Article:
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Lincoln Educational Services (LINC)

Lincoln Educational Services Corporation is a leading provider of diversified career-oriented post-secondary education. Lincoln offers recent high school graduates and working adults career-oriented programs in five principal areas of study: automotive technology, health sciences, skilled trades, business and information technology, and hospitality services. Lincoln has provided the workforce with skilled technicians since its inception in 1946.

Company profile

Ticker
LINC
Exchange
CEO
Scott Shaw
Employees
Incorporated
Location
Fiscal year end
SEC CIK
Subsidiaries
Lincoln Technical Institute, Inc. • New England Acquisition LLC • Nashville Acquisition, LLC • Euphoria Acquisition, LLC • LTI Holdings, LLC • LCT Acquisition, LLC • NN Acquisition, LLC ...
IRS number
571150621

LINC stock data

Analyst ratings and price targets

Last 3 months
Current price
Average target
$8.25
Low target
$8.00
High target
$8.50
Barrington Research
Maintains
Outperform
$8.50
9 Aug 22
Lake Street
Initiated
Buy
$8.00
30 Jun 22

Investment data

Data from SEC filings
Securities sold
Number of investors

Calendar

8 Aug 22
10 Aug 22
31 Dec 22
Quarter (USD) Jun 22 Mar 22 Dec 21 Sep 21
Revenue
Cost of revenue
Operating income
Operating margin
Net income
Net profit margin
Cash on hand
Change in cash
Diluted EPS
Annual (USD) Dec 21 Dec 20 Dec 19 Dec 18
Revenue
Cost of revenue
Operating income
Operating margin
Net income
Net profit margin
Cash on hand
Change in cash
Diluted EPS
Date Owner Security Transaction Code Indirect 10b5-1 $Price #Shares $Value #Remaining
5 May 22 Bartholdson John A. Common Stock Grant Acquire A No No 6.66 9,009 60K 38,531
5 May 22 Burke James J JR Common Stock Grant Acquire A No No 6.66 9,009 60K 154,455
5 May 22 Kevin M Carney Common Stock Grant Acquire A No No 6.66 9,009 60K 30,479
5 May 22 Harbour Ronald Edward Common Stock Grant Acquire A No No 6.66 9,009 60K 53,564
5 May 22 Morrow J Barry Common Stock Grant Acquire A No No 6.66 15,766 105K 242,885
65.9% owned by funds/institutions
13F holders Current Prev Q Change
Total holders 67 59 +13.6%
Opened positions 15 7 +114.3%
Closed positions 7 6 +16.7%
Increased positions 29 23 +26.1%
Reduced positions 11 18 -38.9%
13F shares Current Prev Q Change
Total value 128.77M 137.51M -6.4%
Total shares 17.95M 18.44M -2.7%
Total puts 0 0
Total calls 0 0
Total put/call ratio
Largest owners Shares Value Change
Heartland Advisors 2.12M $15.13M 0.0%
TALANTA Investment 1.88M $13.78M 0.0%
Alyeska Investment 1.62M $11.58M +4.9%
Vanguard 1.42M $10.19M +15.5%
Punch & Associates Investment Management 1.24M $8.87M +0.2%
Royce & Associates 1.2M $8.59M +27.2%
Juniper Investment 894.26K $6.39M +1.6%
Renaissance Technologies 850.28K $6.08M +12.4%
Uniplan Investment Counsel 620.51K $4.44M +38.7%
RBF Capital 563.8K $4.1M 0.0%
Largest transactions Shares Bought/sold Change
Paradice Investment Management 293.68K -1.27M -81.2%
Nantahala Capital Management 0 -1M EXIT
Royce & Associates 1.2M +257.29K +27.2%
Vanguard 1.42M +191.28K +15.5%
Uniplan Investment Counsel 620.51K +173.28K +38.7%
First Eagle Investment Management 315.87K +164.68K +108.9%
Assenagon Asset Management 214.71K +136.93K +176.0%
Marshall Wace 142.36K +111.15K +356.1%
Renaissance Technologies 850.28K +93.5K +12.4%
Acadian Asset Management 300.86K +85.14K +39.5%

Financial report summary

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Risks
  • Public health outbreaks, epidemics and pandemics such as the COVID-19 pandemic can have far-reaching and negative impacts on world economies. The pandemic caused by COVID-19 has had a significant impact on the U.S. economy which has continued through 2021 and could have a materially adverse impact on our business, results of operations, financial condition and/or cash flows.
  • Our failure to comply with the extensive regulatory requirements for participation in Title IV Programs and school operations could result in financial penalties, restrictions on our operations and loss of external financial aid funding, which could affect our revenues and impose significant operating restrictions on us.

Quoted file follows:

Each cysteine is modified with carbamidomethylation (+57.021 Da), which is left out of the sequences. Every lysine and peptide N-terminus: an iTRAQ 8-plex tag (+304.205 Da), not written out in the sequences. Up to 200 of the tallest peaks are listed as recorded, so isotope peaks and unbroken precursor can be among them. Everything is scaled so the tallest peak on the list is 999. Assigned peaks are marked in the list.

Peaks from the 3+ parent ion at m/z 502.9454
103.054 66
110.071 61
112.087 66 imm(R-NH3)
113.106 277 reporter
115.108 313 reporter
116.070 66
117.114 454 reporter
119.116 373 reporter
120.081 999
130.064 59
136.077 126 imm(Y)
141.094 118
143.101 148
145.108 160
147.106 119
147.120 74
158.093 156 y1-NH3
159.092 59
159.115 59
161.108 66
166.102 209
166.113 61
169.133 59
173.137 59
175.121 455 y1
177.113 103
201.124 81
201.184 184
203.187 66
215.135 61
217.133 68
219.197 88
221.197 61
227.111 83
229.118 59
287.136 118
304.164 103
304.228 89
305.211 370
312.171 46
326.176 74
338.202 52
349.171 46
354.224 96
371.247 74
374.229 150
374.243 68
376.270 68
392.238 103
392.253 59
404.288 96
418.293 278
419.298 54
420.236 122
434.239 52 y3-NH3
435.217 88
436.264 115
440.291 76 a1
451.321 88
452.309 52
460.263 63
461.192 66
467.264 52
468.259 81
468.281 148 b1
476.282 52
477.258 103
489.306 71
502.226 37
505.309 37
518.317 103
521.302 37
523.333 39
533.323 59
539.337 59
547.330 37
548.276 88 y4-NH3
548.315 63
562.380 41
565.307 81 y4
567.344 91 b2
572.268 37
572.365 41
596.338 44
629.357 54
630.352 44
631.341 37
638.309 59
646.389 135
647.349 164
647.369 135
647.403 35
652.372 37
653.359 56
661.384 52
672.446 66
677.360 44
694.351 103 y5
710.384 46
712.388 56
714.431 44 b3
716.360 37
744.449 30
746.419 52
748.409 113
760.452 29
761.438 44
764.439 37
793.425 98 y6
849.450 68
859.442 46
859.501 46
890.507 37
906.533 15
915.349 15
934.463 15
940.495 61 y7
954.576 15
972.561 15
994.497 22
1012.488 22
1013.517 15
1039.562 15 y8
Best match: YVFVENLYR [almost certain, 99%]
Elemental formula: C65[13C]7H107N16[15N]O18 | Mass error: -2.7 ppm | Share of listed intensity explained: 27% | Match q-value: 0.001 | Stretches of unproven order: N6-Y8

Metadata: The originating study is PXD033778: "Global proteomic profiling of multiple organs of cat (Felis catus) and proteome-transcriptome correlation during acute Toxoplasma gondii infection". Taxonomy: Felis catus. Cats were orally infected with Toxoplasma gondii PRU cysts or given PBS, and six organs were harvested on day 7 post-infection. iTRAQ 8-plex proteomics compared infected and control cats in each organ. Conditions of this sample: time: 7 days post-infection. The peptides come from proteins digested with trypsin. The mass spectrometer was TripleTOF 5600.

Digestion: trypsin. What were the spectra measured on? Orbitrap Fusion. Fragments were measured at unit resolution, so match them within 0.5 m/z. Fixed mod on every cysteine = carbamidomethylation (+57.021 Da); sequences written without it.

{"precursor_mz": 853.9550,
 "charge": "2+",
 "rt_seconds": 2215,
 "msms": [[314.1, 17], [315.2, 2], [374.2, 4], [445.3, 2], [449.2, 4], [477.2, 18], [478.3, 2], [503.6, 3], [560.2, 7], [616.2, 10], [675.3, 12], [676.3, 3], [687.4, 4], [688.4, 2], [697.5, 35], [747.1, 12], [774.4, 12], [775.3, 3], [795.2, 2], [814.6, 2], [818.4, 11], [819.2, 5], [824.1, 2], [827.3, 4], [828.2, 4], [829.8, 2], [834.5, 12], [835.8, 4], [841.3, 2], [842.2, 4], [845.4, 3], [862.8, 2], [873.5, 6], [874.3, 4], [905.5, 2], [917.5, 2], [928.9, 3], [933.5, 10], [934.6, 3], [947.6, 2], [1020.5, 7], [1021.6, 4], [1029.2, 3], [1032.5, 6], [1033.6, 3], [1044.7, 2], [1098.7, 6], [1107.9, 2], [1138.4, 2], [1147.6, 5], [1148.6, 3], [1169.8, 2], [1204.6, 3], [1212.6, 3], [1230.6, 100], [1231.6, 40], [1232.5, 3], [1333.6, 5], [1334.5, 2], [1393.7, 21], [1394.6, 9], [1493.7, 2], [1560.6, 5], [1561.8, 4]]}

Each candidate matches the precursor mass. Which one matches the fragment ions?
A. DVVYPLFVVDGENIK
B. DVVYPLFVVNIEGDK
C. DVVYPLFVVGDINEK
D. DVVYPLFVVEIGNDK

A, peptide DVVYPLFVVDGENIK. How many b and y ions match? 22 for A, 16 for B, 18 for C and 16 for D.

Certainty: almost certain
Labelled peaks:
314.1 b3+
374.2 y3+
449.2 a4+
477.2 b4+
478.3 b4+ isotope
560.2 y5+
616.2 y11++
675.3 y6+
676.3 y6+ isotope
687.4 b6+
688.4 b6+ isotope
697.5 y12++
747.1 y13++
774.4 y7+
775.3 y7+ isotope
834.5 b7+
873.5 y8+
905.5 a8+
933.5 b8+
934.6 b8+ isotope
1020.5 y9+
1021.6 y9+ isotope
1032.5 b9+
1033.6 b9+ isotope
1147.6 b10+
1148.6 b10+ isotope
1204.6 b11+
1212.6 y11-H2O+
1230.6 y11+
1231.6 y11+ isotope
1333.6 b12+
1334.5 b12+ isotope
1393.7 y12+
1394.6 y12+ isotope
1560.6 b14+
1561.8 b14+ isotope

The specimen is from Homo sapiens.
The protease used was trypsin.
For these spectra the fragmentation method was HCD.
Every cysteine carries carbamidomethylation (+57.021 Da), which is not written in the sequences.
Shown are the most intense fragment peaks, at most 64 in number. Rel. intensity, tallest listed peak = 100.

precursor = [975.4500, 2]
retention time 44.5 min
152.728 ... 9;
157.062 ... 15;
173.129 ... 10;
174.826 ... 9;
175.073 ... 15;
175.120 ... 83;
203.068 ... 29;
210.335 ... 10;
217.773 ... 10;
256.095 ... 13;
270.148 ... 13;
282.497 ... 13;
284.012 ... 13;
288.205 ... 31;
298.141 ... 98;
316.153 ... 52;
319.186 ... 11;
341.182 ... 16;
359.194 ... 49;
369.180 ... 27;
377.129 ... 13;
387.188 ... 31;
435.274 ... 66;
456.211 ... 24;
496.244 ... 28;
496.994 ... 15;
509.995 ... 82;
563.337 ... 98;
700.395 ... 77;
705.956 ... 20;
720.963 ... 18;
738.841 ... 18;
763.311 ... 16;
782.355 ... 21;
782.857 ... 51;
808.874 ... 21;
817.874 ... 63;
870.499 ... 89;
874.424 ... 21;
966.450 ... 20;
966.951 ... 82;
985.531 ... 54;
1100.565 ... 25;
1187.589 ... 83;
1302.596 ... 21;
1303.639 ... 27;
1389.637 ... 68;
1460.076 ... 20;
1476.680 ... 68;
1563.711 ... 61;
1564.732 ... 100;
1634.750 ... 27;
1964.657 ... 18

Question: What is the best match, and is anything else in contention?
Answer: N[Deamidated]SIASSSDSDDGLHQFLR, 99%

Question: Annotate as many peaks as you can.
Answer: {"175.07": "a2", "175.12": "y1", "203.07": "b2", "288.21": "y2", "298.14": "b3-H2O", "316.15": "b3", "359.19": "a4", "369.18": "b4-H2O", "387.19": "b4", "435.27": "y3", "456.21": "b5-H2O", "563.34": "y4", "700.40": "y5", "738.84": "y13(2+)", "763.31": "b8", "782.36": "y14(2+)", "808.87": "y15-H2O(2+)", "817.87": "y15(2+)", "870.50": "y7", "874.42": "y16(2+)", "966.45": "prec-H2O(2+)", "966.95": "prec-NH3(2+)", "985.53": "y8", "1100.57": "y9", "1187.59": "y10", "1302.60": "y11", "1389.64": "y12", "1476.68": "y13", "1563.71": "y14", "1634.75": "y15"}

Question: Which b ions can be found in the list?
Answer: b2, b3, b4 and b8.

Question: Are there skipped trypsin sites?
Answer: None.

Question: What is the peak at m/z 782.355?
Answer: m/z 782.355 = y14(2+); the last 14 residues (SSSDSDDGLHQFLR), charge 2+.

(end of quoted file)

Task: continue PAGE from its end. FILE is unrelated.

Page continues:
• If we fail to demonstrate “administrative capability” to the DOE, our business could suffer.
  • Congress and the DOE may make changes to the laws and regulations applicable to, or reduce funding for, Title IV Programs, which could reduce our student population, revenues or profit margin.
  • We could be subject to liabilities, letter of credit requirements, and other sanctions under the DOE’s Borrower Defense to Repayment Regulations.
  • The DOE has changed its regulations, and may make other changes in the future, in a manner which could require us to incur additional costs in connection with our administration of the Title IV Programs, affect our ability to remain eligible to participate in the Title IV Programs, impose restrictions on our participation in the Title IV Programs, affect the rate at which students enroll in our programs, or otherwise have a significant impact on our business and results of operations.
  • If we or our eligible institutions do not meet the financial responsibility standards prescribed by the DOE, we may be required to post letters of credit or our eligibility to participate in Title IV Programs could be terminated or limited, which could significantly reduce our student population and revenues.
  • We are subject to fines and other sanctions if we make incentive payments to individuals involved in certain recruiting, admissions or financial aid activities, which could increase our cost of regulatory compliance and adversely affect our results of operations.
  • If our schools do not maintain their state licensure and accreditation, they may not participate in Title IV Programs, which could adversely affect our student population and revenues.
  • Our institutions would lose eligibility to participate in Title IV Programs if the percentage of their revenues derived from those programs exceeds 90%, which could reduce our student population and revenues.
  • Our institutions would lose eligibility to participate in Title IV Programs if their former students defaulted on repayment of their federal student loans in excess of specified levels, which could reduce our student population and revenues.
  • We are subject to sanctions if we fail to correctly calculate and timely return Title IV Program funds for students who withdraw before completing their educational program, which could increase our cost of regulatory compliance and decrease our profit margin.
  • We are subject to sanctions if we fail to comply with the DOE’s regulations regarding prohibitions against substantial misrepresentations, which could increase our cost of regulatory compliance and decrease our profit margin.